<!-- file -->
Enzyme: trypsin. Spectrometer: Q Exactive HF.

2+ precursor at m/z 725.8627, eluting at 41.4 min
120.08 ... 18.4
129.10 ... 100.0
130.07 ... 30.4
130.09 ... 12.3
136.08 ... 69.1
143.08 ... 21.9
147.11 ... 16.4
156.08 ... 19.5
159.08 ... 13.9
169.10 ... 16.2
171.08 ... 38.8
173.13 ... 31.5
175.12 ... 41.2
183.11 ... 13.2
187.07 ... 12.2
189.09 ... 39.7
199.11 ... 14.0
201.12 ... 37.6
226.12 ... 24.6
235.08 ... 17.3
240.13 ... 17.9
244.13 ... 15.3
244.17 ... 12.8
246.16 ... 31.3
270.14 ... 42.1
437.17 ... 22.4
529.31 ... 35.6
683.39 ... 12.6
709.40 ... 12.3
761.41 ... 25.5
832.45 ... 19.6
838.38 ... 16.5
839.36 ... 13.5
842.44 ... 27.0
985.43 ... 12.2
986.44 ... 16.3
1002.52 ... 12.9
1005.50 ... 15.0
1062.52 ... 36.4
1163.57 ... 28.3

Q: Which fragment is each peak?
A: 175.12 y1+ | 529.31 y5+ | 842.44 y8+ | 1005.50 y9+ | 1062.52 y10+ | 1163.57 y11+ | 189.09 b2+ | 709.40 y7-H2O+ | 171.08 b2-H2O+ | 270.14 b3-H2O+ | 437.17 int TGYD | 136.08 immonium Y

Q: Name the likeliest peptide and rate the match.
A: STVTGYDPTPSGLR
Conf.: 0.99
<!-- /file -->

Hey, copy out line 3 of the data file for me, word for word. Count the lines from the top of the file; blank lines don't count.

120.08 ... 18.4